This took several months. Part of the reason it might have taken so long is that the question was bound up with how I could turn my intellectual property work into something which includes my interest in business and branding.
I have always been interested in the commercial side of life, which is why I became an in-house lawyer at Reuters.
I’ve been very into marketing, business, and branding since founding Azrights too. So, dealing purely with intellectual property felt like I was only addressing half the issues many of my clients faced.
True some of my clients need purely intellectual property legal work. However, even they have teams to educate on IP, and there is currently no solution on the market to enable them to do this and protect their IP on an ongoing...
“Begin With the End in Mind.” as Stephen Covey put it in the 7 habits of highly effective people.
It’s worth taking the time to consider what you ultimately value in life. What really matters to you, and what you hope it all adds up to in the end.
Studies have shown that living a life of purpose leads to better health and overall happiness.
Think about what your purpose in life is and keep doing so regularly till you’re clear.
Working Out My Purpose
One way I’ve looked at the topic is to ask myself, if I were diagnosed with a terminal illness like Steve Jobs was, would I continue working, doing what I’m doing to the end or would I immediately want to stop work?
For me, the answer is that I would continue working to the end, as Steve Jobs did because I’ve gradually created a business that is engaged in solving a meaningful problem in the world, and I have a vision for how to do it.
It wasn’t always so.
If the answer for you...
When starting a business, you need to think about how to establish your brand.
Your brand is what drives your business, a set of promises and assurances that customers should think of when they see or hear your name. It is your unique identity that resonates with your target audience and differentiates you from your competitors.
With the correct strategy, your brand will gain in value over time. This value will come from the positive reputation your business develops.
Brand establishment should be considered as a long-term goal and essential to your overall business strategy.
The following tips will help you consider how to establish your brand.
The first step is to establish your brand strategy.
This should be considered when you first come up with your business idea, and should be kept in mind as your business develops.
As part of the strategy ask yourself what are the promises I want to be associated with my brand and how can I ensure my brand...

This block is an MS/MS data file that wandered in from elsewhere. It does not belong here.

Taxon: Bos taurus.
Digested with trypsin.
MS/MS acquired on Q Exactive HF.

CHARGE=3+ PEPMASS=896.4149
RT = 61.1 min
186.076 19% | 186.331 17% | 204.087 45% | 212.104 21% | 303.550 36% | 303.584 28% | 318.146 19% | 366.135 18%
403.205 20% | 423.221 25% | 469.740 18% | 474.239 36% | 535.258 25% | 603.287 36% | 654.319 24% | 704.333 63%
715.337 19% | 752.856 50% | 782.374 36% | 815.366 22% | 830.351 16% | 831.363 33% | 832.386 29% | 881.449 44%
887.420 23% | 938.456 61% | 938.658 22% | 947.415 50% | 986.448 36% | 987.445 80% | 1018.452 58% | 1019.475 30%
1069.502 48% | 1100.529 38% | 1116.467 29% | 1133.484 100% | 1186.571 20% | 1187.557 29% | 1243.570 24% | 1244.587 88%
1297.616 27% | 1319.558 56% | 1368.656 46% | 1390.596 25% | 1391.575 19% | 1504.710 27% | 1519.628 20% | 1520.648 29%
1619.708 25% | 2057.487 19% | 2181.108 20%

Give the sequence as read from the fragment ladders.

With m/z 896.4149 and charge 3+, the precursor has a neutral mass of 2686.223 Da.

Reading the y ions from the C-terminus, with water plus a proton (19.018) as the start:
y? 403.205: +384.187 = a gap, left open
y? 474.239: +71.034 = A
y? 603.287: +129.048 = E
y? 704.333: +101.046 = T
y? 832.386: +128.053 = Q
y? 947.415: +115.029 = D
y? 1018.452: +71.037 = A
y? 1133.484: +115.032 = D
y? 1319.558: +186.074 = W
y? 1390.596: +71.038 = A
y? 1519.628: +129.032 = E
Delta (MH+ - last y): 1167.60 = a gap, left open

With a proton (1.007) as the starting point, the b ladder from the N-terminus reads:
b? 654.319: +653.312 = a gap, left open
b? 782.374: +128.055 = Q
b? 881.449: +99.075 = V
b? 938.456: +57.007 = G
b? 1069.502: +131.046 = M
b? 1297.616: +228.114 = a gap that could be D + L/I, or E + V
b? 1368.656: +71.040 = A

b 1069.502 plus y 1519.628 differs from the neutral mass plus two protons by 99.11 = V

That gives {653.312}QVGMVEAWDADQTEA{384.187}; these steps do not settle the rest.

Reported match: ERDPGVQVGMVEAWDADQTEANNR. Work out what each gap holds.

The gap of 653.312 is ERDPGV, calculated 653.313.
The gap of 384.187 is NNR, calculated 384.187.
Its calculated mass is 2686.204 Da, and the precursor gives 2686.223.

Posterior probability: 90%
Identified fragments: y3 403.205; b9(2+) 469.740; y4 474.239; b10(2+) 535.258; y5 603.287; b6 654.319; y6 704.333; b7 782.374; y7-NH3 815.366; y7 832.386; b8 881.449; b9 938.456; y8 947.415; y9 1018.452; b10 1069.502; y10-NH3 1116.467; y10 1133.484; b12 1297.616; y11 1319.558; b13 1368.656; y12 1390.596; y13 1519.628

There are 5 crucial points to know about trademarks that might change your entire approach to branding and trademark registration. I’ll start by answering the question what is a trademark.
What is a Trademark?
Trademarks are signs used in business to identify products and services in the market place.
Customers can find you by recognising your unique sign identifiers and avoid confusing other providers for you. You might have a variety of identifiers – your name, logo, and tagline being the typical ones.
The single most common one people would recognise you by though, especially if they look for you online, is your name.
So, if you have delivered a good and effective service, and customers want to buy from you again or refer their friends and family to you, the unique identifier they would use to do so will be your name – often not your own personal name, but your business or brand name.
A trademark is a device or tool created by the law...
Whether you’re starting out in business, or creating new products and services for your existing business, you’ll want to make sure you’re doing things right, that your actions will set you up for success.
Unless you’re purely testing the market in a way where none of what you create needs to endure or be relied upon longer term, it pays to be mindful of the longer term implications of your early actions when implementing new ideas. If you’re thinking big and aiming to create a business to one day sell, you definitely need to pay attention to what I’m highlighting here.
Setting yourself up for success involves being aware of how assets are created under the legal system, and the pitfalls to avoid. You should aim to implement your ideas in the right way because it’s the very early decisions and actions you take before you would even consult a lawyer, that have the greatest risk from a business perspective.
Copyright is essential...
By signing up for Legally Branded Newsletter, You will gain insights every week on intellectual property. Paying attention to IP is the way to discover what steps to take to preserve the value of your assets, to grow your profit margins, create new income streams, protect your market share, and prevent competitors from copying your ideas.